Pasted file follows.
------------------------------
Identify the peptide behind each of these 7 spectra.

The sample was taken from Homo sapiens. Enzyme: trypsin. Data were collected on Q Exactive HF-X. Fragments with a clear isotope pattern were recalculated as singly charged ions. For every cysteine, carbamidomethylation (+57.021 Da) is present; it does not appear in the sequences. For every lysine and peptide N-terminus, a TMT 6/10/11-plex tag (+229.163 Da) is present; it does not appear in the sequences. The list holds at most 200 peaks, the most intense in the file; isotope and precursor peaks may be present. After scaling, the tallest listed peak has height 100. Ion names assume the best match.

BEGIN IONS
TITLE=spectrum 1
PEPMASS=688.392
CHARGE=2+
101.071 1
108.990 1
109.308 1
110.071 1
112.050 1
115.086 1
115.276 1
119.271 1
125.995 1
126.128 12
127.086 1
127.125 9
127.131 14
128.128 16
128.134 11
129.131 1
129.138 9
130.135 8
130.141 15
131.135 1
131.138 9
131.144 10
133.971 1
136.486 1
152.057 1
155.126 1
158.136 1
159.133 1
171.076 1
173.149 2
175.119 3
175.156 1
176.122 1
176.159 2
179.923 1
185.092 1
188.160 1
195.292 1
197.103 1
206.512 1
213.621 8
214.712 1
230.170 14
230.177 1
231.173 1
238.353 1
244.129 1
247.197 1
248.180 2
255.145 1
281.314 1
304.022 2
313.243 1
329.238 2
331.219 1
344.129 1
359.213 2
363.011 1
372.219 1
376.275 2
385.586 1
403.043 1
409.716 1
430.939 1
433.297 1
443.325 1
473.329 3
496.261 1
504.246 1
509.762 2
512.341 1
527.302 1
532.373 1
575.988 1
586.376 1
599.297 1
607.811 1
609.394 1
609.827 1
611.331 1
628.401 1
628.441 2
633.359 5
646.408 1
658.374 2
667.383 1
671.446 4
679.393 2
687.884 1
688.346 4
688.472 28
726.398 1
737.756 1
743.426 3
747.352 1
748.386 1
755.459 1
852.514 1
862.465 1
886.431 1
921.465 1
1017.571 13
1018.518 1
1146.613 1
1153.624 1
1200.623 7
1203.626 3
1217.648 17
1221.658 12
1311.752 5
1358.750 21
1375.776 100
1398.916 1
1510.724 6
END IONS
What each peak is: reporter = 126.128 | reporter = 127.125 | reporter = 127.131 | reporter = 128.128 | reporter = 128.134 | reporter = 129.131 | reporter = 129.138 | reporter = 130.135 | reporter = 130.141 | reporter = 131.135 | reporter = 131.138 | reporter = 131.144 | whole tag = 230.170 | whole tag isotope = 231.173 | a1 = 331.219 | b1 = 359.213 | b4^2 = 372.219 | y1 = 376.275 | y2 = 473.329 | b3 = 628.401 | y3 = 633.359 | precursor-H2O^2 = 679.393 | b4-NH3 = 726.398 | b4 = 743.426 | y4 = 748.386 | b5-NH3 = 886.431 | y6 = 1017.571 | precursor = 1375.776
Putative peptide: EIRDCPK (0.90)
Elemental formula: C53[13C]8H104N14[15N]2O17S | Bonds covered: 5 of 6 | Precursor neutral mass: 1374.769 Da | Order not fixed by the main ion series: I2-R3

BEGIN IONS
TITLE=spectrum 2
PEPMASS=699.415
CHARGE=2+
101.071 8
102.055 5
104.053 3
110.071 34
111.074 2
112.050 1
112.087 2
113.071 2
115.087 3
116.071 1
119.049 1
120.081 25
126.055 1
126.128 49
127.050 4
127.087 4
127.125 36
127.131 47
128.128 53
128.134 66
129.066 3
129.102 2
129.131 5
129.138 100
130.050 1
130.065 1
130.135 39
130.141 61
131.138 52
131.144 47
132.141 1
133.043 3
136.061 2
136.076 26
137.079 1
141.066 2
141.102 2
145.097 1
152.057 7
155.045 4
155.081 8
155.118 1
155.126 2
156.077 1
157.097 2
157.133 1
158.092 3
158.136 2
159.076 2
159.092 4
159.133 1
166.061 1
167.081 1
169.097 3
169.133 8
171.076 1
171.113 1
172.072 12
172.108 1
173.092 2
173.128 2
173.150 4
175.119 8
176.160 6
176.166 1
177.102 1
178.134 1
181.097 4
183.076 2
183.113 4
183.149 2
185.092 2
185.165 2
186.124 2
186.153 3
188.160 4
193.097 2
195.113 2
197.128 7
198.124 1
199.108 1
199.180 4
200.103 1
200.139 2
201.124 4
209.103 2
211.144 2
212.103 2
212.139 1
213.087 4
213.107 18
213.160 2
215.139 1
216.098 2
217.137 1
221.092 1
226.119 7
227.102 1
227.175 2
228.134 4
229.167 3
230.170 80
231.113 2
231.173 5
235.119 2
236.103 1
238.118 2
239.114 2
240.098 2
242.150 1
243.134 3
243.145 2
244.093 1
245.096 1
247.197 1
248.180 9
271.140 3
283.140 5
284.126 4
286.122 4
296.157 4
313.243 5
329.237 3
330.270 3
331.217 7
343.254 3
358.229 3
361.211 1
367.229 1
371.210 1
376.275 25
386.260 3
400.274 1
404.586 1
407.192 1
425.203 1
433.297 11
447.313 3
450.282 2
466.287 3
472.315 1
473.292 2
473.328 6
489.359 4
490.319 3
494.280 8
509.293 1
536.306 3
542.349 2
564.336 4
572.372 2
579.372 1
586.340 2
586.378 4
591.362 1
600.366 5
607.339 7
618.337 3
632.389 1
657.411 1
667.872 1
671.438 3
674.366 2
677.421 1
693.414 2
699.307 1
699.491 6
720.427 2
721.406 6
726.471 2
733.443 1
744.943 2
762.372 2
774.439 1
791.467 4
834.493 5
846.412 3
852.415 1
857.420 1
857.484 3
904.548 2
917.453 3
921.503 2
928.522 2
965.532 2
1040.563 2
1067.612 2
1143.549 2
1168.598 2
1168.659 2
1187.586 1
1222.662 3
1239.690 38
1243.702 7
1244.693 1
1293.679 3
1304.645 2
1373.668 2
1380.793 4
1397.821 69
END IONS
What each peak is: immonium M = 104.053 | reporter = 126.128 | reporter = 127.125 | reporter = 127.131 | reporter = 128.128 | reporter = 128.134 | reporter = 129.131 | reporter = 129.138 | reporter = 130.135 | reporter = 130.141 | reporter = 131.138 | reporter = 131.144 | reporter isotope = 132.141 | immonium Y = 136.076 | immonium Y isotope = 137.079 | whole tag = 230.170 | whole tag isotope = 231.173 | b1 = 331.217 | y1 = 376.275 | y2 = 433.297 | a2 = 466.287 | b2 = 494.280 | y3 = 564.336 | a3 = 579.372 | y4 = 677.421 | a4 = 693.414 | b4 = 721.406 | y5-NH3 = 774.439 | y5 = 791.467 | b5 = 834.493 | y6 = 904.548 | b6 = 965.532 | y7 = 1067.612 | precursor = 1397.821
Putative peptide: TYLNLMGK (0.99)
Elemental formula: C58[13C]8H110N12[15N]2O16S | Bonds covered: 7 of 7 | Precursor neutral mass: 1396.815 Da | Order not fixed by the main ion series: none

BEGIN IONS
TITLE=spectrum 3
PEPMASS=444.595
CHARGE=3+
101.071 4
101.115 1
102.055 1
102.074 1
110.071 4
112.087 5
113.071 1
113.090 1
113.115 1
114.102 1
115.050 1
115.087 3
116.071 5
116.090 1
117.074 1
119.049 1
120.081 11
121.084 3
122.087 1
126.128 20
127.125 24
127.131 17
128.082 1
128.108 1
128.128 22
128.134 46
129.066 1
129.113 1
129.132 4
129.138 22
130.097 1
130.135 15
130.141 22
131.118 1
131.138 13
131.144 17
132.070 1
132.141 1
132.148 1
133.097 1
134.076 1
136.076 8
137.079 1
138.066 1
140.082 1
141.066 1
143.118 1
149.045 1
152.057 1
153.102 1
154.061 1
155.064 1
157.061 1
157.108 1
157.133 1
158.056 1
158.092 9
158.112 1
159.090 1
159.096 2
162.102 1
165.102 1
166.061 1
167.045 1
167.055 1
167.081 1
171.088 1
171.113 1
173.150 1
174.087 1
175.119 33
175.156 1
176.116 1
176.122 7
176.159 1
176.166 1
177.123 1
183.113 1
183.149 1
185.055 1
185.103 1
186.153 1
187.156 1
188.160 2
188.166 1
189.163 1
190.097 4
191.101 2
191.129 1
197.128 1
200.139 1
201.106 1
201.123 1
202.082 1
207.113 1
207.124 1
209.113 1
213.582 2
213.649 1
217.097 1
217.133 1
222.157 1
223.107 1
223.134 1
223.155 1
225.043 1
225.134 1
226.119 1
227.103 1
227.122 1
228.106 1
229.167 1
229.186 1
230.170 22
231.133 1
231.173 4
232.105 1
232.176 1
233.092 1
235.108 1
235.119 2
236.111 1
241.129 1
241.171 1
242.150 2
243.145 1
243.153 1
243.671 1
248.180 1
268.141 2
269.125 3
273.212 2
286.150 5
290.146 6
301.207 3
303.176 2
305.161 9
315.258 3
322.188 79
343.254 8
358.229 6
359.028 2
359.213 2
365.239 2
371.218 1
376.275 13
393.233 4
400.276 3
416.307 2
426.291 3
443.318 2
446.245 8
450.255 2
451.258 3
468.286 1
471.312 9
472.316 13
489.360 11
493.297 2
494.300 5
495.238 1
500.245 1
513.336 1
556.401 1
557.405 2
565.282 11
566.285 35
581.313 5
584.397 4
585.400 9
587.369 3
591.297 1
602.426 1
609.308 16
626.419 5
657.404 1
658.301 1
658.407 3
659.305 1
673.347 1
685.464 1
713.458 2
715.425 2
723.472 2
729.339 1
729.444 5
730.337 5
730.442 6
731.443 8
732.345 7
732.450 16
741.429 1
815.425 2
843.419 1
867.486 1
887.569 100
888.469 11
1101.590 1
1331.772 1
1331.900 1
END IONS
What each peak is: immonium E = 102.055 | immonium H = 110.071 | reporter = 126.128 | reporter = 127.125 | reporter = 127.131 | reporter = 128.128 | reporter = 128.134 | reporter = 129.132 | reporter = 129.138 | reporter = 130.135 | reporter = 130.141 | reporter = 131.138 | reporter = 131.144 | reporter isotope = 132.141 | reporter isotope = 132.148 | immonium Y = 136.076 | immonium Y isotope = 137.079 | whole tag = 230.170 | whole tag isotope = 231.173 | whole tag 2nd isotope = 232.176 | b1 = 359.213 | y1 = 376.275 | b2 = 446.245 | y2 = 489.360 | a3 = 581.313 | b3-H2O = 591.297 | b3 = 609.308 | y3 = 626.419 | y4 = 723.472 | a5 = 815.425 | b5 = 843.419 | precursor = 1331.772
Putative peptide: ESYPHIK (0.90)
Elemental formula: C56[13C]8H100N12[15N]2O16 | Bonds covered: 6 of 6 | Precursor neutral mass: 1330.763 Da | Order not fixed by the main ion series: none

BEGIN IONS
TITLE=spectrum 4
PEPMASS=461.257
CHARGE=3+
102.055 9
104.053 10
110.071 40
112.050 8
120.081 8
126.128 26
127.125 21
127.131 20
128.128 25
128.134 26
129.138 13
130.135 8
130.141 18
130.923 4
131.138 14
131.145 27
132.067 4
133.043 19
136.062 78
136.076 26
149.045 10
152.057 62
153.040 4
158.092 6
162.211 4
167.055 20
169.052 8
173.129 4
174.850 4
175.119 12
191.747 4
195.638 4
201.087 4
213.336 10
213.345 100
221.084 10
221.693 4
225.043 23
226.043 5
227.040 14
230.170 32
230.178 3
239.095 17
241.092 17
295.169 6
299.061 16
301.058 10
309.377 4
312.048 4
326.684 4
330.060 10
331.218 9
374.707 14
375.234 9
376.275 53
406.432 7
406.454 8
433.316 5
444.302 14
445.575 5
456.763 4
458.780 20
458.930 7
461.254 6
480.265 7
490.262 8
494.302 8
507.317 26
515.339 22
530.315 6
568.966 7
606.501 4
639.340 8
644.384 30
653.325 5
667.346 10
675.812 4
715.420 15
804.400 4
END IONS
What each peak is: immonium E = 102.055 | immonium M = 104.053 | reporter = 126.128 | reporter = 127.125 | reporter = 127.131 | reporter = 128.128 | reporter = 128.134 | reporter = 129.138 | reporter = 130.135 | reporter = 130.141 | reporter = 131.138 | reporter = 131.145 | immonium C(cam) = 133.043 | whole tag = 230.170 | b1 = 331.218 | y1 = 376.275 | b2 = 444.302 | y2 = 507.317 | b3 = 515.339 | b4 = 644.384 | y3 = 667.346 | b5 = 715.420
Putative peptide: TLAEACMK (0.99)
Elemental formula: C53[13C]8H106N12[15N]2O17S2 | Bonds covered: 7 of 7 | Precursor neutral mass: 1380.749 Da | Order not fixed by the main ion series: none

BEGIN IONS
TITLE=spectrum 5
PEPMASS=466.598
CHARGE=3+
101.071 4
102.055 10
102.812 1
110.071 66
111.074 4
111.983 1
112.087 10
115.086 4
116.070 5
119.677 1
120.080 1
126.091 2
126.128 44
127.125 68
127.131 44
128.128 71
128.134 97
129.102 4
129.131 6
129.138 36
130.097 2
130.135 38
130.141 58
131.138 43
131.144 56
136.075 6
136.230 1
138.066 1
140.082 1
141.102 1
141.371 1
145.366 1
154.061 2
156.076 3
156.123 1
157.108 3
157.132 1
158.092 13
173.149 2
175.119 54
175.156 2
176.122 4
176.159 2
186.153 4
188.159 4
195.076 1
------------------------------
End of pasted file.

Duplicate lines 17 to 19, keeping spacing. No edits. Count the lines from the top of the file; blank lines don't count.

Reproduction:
127.086 1
127.125 9
127.131 14